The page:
By Indiewire | Indiewire August 1, 2002 at 2:0AM
DAILY NEWS: HBO and Newmarket Team Up on "Real Women"; and PBS Expands Independent Lens
by Eugene Hernandez and Brian Brooks/indieWIRE
>> "Real Women Have Curves" to Hit Theaters Via Joint HBO/Newmarket Effort; Move Comes as Cable-Branded Arthouse Distribution Outfits Emerge
(indieWIRE: 08.01.02) -- A shift in strategy at HBO will bring an acclaimed
festival favorite to movie theaters this fall. Patricia Cardoso's "Real
Women Have Curves," one of the cable network's lower budget,
independent-minded projects, was a hit at Sundance this year (winning the
dramatic audience award and a special jury award for actors America Ferrera
and Lupe Ontiveros). Until now, though, the company was against making a
theatrical deal for the picture. This week, all that changed with the news that HBO will release the movie theatrically under the HBO Films banner in a deal with the newly established Newmarket distribution company that will be headed by Bob Berney. The film will hit theaters in October.
This development comes as cable networks like HBO, IFC and (soon) Showtime are exploiting theatrical opportunities for their original productions,
while at the same time redefining their own brand names.
Despite considerable interest among acquisitions executives, HBO Films
president Colin Callender and Vice President of Independent Productions Maud Nadler (who oversees HBO's movies made outside the system) have steadfastly maintained that films like "Real Women," and last year's "Stranger Inside," would only air on HBO and would never be sold for theatrical distribution.
The goal, it seemed, was to make HBO the exclusive place to see these acclaimed low-budget efforts.
In the case of "Real Women Have Curves," a negative pick-up for the cable
company, HBO has forgone interest from companies including United Artists
and Goldwyn, in order to keep their name front and center in the film's release. And in signing a deal with the new unnamed Newmarket venture helmed by Bob Berney, they gain the expertise of a distribution executive who has had success with a Spanish language hit ("Y Tu Mama Tambien"). "We are still resistant to selling a film outright to a distributor," HBO's Maud Nadler told indieWIRE yesterday, calling her pact with Newmarket a collaboration. "This is a way to reach out to another part of the marketplace," she added.
"We will stay really focused on working with interesting filmakers and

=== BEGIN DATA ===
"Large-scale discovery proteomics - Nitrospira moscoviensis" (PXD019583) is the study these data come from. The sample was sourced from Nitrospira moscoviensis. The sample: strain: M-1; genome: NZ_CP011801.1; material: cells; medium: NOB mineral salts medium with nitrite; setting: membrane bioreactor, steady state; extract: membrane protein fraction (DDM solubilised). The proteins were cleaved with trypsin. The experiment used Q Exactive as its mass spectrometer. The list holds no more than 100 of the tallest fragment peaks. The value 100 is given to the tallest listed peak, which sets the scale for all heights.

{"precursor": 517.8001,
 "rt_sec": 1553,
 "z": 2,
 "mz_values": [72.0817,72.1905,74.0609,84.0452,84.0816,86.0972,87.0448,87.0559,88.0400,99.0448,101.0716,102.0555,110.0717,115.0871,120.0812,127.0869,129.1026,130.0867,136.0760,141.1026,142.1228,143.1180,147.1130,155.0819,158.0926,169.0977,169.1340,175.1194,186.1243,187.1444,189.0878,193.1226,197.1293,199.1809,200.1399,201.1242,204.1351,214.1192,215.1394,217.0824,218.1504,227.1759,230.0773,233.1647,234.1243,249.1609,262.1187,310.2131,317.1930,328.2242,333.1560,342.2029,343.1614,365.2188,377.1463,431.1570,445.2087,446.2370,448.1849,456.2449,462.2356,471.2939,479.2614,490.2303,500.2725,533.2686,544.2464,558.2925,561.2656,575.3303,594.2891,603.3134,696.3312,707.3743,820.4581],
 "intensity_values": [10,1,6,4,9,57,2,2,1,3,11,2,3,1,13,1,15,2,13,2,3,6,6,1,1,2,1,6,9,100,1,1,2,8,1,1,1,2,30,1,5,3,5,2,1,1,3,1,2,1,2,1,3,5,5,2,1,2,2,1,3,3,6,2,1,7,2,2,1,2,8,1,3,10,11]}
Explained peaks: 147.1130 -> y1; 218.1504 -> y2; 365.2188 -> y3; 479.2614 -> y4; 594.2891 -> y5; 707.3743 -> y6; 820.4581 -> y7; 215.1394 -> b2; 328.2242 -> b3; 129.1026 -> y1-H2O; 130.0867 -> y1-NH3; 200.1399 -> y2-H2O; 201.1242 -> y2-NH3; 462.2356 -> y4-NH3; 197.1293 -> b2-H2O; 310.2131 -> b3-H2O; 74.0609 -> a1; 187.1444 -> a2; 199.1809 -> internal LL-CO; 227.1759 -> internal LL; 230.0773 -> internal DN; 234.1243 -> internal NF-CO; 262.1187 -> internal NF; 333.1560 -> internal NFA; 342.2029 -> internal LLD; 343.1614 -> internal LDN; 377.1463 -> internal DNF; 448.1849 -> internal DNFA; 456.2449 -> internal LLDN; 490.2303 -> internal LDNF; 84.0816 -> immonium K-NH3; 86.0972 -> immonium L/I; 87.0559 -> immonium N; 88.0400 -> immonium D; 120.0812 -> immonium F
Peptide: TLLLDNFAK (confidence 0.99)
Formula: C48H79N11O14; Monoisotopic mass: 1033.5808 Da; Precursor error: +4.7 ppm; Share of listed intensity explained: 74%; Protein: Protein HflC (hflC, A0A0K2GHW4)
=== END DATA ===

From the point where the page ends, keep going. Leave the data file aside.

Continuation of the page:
making movies no one else is making," Nadler added in the conversation with
indieWIRE, "We will focus on that and figure the rest out as we go along."
Continuing, Nadler reinforced that she plans to continue working with
independent filmmakers and showcasing emerging talent.
While Bob Berney helped Jonathan Sehring and team launch the successful IFC
Films label, this deal with HBO puts him in business with a rival cable
outlet's distribution imprint. IFC has established a strong name in
low-budget productions with films like "Boys Don't Cry" and "Our Song,"
while not limiting its financing to cable-only movies and also selling some
of its productions to other distribution companies. Additionally, last week
word hit that Showtime is also joining the fray. While no deals are ready to
be announced, a Variety story reported that the cable network (which also
runs the Sundance Channel) is launching an initiative to finance a slate of
films under $1 million. The films are targeted to the theatrical marketplace.
"Real Women Have Curves," a Latina story set in East L.A., is based on a
play by writer Josefina Lopez. It is Cardoso's feature directorial debut
following a Student Academy Award win for "The Water Carrier." The movie was produced by George LaVoo ("Getting To Know You") and Effie T. Brown, who produced Cheryl Dunye's "Stranger Inside" with Jim McKay and Michael Stipe's C-Hundred Film Corp. "Real Women" was shot by Jim Denault ("Boys Don't Cry"). [Eugene Hernandez]
>> "Independent Lens" Re-Launches with Expanded Programming on PBS
(indieWIRE: 08.01.02) -- The non-fiction program "Independent Lens," which
was first started by PBS as a 10-week series in 1999, will now expand to 29
primetime episodes a year as the series is relaunched with the Independent
Television Service. "Independent Lens" will present hour-long and occasional
90-minute documentaries from the United States and abroad, including some
animated works and shorts.
"Just as 'Frontline World' and 'Wide Angle' offer differing perspectives on
contemporary global events, PBS will now have two series, 'Independent Lens'
and 'P.O.V.,' to capture more fascinating, compelling stories from the world
of non-fiction," said Pat Mitchell, president and CEO of PBS, in a release.
"Multiple points of entry for independent producers will inevitably bring a
greater diversity of voices and viewpoints to our audience."
PBS and ITVS will co-curate the series, and the lineup for 2003 will be
announced after Labor Day. The Corporation for Public Broadcasting awarded a
special launch grant to "Independent Lens." [Brian Brooks]
>> WEDNESDAY IN indieWIRE DAILY NEWS: Venice 2002 Line up; Sony Gets Shane Meadows' Film; and the LA Latino Fest Winners
(indieWIRE: 07.31.02) -- The 59th Mostra Internazionale d'Arte Cinematografica,
also known as the Venice Film Festival, will kick off on the Lido in Venice on
August 29 with Julie Taymor's latest, "Frida." Sony Pictures Classics acquired
the rights to Shane Meadows' romantic family saga "Once Upon a Time in the
Midlands" from FilmFour; And, Argentinian director Eduardo Mignona's "La Fuga"
(The Escape) won the best picture and best script prizes at the sixth annual
Los Angeles Latino International Film Festival."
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